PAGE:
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Figure 8. Behavior of two neurons tuned to stimulus frequencies of 7 Hz (A) and 23 Hz (B). Membrane potential of the 7 Hz neuron showed excitation in response to the sinusoidal stimulus with frequency 7 Hz (C) but no response to frequency 23 Hz (D). The opposite was true for the 23 Hz neuron (E),(F). Tuning of frequency selectivity depended on parameters k and b, but also on the input amplitude I. This is illustrated for the 7 Hz neuron. Parameter k was used to select the frequency of interest (for 7 Hz: k = 0.3425). The input amplitude I modified the window in which the neuron was active (G), and parameter b determined the spike rate (H). (I) The pre-processed input signal was codified with a square-wave signal with an amplitude range [−0.085 to 0.085]. This improved the detection performance of the resonate neuron. (J) Block scheme of the signal elaboration from the sensory data acquisition to the neuron input current generation. An associative memory was considered to modulate the signal pre-processing depending on the robot motor command.

After pre-processing with PCA, the signal was low-pass filtered to remove high-frequency disturbances (above 30 Hz). The data was then centred on zero by subtracting the mean value. This was done off-line but can be performed on-line too, e.g., by use of sliding window operations. Finally, the signal was transformed into a train of pulses of unit amplitude (Figure 8I), thus removing amplitude differences in the input to the resonate neurons that could affect frequency selectivity (which is a function of I, see Figure 8G). Among the different methods tested, this square-wave transformation proved most efficient, as the zero-crossings became triggering events for spikes. The result was a codification of input frequency only, supporting narrow-band frequency selectivity in each neuron within the sensory array.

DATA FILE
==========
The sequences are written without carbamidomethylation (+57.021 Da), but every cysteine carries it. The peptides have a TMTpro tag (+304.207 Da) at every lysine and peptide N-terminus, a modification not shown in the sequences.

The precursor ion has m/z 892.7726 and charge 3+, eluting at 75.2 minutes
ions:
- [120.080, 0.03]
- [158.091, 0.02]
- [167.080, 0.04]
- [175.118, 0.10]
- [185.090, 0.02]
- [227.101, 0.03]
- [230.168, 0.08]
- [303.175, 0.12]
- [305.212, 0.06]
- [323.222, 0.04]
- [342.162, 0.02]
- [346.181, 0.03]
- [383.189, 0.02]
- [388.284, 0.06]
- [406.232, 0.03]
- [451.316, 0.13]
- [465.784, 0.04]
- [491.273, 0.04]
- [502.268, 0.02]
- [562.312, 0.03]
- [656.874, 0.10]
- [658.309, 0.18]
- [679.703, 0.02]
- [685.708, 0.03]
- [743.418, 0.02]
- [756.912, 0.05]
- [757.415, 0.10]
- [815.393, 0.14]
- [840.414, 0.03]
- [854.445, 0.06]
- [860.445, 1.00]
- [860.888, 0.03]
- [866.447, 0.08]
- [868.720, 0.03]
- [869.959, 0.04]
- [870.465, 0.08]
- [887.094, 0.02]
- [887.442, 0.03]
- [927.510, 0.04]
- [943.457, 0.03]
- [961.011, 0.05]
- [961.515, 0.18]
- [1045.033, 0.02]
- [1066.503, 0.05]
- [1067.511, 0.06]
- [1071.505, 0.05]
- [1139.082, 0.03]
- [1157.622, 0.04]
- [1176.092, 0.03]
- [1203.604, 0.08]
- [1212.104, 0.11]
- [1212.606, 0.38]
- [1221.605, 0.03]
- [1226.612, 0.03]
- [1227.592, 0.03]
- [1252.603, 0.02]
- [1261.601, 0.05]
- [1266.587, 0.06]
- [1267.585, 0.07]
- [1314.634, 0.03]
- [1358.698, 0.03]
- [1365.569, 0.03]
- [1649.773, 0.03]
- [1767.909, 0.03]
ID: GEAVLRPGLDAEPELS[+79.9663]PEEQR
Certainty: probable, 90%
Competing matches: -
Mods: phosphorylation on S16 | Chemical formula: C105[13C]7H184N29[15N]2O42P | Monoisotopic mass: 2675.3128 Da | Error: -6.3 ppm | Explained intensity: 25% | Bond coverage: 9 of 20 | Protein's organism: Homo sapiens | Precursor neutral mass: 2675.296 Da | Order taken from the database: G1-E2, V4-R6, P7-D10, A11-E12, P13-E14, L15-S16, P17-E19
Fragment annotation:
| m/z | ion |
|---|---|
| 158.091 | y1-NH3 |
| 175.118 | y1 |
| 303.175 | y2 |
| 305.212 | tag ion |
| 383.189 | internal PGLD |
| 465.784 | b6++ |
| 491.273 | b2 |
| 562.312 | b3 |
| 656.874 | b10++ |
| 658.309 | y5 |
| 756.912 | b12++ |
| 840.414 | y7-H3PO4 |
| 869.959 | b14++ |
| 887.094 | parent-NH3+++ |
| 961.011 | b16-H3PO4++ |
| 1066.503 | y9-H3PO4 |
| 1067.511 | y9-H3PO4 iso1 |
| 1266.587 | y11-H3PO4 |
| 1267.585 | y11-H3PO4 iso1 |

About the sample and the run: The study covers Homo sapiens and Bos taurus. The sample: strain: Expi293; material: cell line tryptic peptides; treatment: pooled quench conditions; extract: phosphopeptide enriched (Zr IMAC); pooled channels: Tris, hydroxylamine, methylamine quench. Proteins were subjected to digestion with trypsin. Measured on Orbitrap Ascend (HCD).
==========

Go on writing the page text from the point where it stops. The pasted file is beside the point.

Spiking-Based Processing and Forward Model by Sensory Gating

Experiments carried out with the bionic antenna being mounted to the robotic platform generated a wide variety of sensor data that was used to test state-dependent modulation of sensory processing. During motion, frequency analysis of the pre-processed sensor readings revealed an evident peak around 7.8 Hz (note that high frequency signals with f > 30 Hz were not considered in this analysis). The presence of frequency components in the band 7–8 Hz is evident even in absence of tactile contacts. This activity represents the natural oscillation frequency of the sensory probe due to the robot/antenna motion. Still, antennal contact with an external object could be detected by a marked, impulsive response in the sensor reading. Upon registering a contact event, the antenna was maintained in contact with the obstacle for one second and a frequency analysis was performed. For this, the FFT-based analysis used so far was replaced by the spiking neural network architecture described in Figure 3, with appropriate parameter tuning as explained in Figure 8.